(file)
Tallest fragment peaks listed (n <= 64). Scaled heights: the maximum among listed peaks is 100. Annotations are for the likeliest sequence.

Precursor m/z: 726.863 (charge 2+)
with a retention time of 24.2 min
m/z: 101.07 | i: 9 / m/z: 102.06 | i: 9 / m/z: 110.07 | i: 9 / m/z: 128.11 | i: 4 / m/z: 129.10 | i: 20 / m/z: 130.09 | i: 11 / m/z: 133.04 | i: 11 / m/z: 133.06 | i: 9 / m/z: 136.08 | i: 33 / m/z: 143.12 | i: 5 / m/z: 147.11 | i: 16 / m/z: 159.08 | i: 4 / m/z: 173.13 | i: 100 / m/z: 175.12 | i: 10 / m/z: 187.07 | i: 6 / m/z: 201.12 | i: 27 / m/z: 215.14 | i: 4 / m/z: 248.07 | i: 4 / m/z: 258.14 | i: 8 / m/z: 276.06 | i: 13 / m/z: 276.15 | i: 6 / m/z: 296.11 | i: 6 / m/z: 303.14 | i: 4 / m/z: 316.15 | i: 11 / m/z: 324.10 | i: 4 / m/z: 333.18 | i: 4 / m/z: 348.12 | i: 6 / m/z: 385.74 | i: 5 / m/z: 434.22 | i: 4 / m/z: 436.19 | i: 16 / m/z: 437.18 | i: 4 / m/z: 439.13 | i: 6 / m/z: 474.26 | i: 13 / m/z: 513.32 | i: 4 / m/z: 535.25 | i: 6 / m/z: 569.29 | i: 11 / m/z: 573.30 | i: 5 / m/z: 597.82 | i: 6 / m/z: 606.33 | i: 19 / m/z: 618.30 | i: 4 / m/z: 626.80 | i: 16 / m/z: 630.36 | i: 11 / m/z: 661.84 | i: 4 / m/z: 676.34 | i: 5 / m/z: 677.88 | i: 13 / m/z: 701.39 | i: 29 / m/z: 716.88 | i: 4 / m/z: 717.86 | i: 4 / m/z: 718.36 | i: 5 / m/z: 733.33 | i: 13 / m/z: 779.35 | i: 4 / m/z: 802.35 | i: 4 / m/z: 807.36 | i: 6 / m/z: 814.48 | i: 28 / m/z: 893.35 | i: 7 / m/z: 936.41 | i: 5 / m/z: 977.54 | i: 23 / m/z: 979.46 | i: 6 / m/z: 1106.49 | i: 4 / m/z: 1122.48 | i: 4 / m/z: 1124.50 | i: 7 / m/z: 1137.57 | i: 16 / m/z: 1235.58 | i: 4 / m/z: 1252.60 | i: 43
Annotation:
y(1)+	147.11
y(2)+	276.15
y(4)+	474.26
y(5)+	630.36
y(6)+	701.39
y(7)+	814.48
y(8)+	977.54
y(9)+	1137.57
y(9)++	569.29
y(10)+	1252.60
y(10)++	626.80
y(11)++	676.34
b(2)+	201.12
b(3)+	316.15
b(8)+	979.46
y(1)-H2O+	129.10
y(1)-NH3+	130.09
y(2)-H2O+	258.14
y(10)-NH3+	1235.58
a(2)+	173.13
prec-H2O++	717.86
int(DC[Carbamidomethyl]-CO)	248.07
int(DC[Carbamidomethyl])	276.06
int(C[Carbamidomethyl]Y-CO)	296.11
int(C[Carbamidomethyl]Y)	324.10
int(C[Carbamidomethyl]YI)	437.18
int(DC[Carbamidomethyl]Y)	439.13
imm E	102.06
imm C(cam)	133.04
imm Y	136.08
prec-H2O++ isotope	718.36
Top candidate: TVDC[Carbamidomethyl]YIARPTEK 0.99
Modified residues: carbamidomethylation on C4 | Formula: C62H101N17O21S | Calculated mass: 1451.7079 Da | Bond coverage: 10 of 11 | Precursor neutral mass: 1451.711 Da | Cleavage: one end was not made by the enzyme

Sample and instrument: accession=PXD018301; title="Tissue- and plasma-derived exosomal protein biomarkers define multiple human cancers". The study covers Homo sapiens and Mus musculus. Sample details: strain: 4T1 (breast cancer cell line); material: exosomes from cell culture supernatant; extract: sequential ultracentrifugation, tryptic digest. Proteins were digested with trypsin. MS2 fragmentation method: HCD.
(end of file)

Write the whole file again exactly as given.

Tallest fragment peaks listed (n <= 64). Scaled heights: the maximum among listed peaks is 100. Annotations are for the likeliest sequence.

Precursor m/z: 726.863 (charge 2+)
with a retention time of 24.2 min
m/z: 101.07 | i: 9 / m/z: 102.06 | i: 9 / m/z: 110.07 | i: 9 / m/z: 128.11 | i: 4 / m/z: 129.10 | i: 20 / m/z: 130.09 | i: 11 / m/z: 133.04 | i: 11 / m/z: 133.06 | i: 9 / m/z: 136.08 | i: 33 / m/z: 143.12 | i: 5 / m/z: 147.11 | i: 16 / m/z: 159.08 | i: 4 / m/z: 173.13 | i: 100 / m/z: 175.12 | i: 10 / m/z: 187.07 | i: 6 / m/z: 201.12 | i: 27 / m/z: 215.14 | i: 4 / m/z: 248.07 | i: 4 / m/z: 258.14 | i: 8 / m/z: 276.06 | i: 13 / m/z: 276.15 | i: 6 / m/z: 296.11 | i: 6 / m/z: 303.14 | i: 4 / m/z: 316.15 | i: 11 / m/z: 324.10 | i: 4 / m/z: 333.18 | i: 4 / m/z: 348.12 | i: 6 / m/z: 385.74 | i: 5 / m/z: 434.22 | i: 4 / m/z: 436.19 | i: 16 / m/z: 437.18 | i: 4 / m/z: 439.13 | i: 6 / m/z: 474.26 | i: 13 / m/z: 513.32 | i: 4 / m/z: 535.25 | i: 6 / m/z: 569.29 | i: 11 / m/z: 573.30 | i: 5 / m/z: 597.82 | i: 6 / m/z: 606.33 | i: 19 / m/z: 618.30 | i: 4 / m/z: 626.80 | i: 16 / m/z: 630.36 | i: 11 / m/z: 661.84 | i: 4 / m/z: 676.34 | i: 5 / m/z: 677.88 | i: 13 / m/z: 701.39 | i: 29 / m/z: 716.88 | i: 4 / m/z: 717.86 | i: 4 / m/z: 718.36 | i: 5 / m/z: 733.33 | i: 13 / m/z: 779.35 | i: 4 / m/z: 802.35 | i: 4 / m/z: 807.36 | i: 6 / m/z: 814.48 | i: 28 / m/z: 893.35 | i: 7 / m/z: 936.41 | i: 5 / m/z: 977.54 | i: 23 / m/z: 979.46 | i: 6 / m/z: 1106.49 | i: 4 / m/z: 1122.48 | i: 4 / m/z: 1124.50 | i: 7 / m/z: 1137.57 | i: 16 / m/z: 1235.58 | i: 4 / m/z: 1252.60 | i: 43
Annotation:
y(1)+	147.11
y(2)+	276.15
y(4)+	474.26
y(5)+	630.36
y(6)+	701.39
y(7)+	814.48
y(8)+	977.54
y(9)+	1137.57
y(9)++	569.29
y(10)+	1252.60
y(10)++	626.80
y(11)++	676.34
b(2)+	201.12
b(3)+	316.15
b(8)+	979.46
y(1)-H2O+	129.10
y(1)-NH3+	130.09
y(2)-H2O+	258.14
y(10)-NH3+	1235.58
a(2)+	173.13
prec-H2O++	717.86
int(DC[Carbamidomethyl]-CO)	248.07
int(DC[Carbamidomethyl])	276.06
int(C[Carbamidomethyl]Y-CO)	296.11
int(C[Carbamidomethyl]Y)	324.10
int(C[Carbamidomethyl]YI)	437.18
int(DC[Carbamidomethyl]Y)	439.13
imm E	102.06
imm C(cam)	133.04
imm Y	136.08
prec-H2O++ isotope	718.36
Top candidate: TVDC[Carbamidomethyl]YIARPTEK 0.99
Modified residues: carbamidomethylation on C4 | Formula: C62H101N17O21S | Calculated mass: 1451.7079 Da | Bond coverage: 10 of 11 | Precursor neutral mass: 1451.711 Da | Cleavage: one end was not made by the enzyme

Sample and instrument: accession=PXD018301; title="Tissue- and plasma-derived exosomal protein biomarkers define multiple human cancers". The study covers Homo sapiens and Mus musculus. Sample details: strain: 4T1 (breast cancer cell line); material: exosomes from cell culture supernatant; extract: sequential ultracentrifugation, tryptic digest. Proteins were digested with trypsin. MS2 fragmentation method: HCD.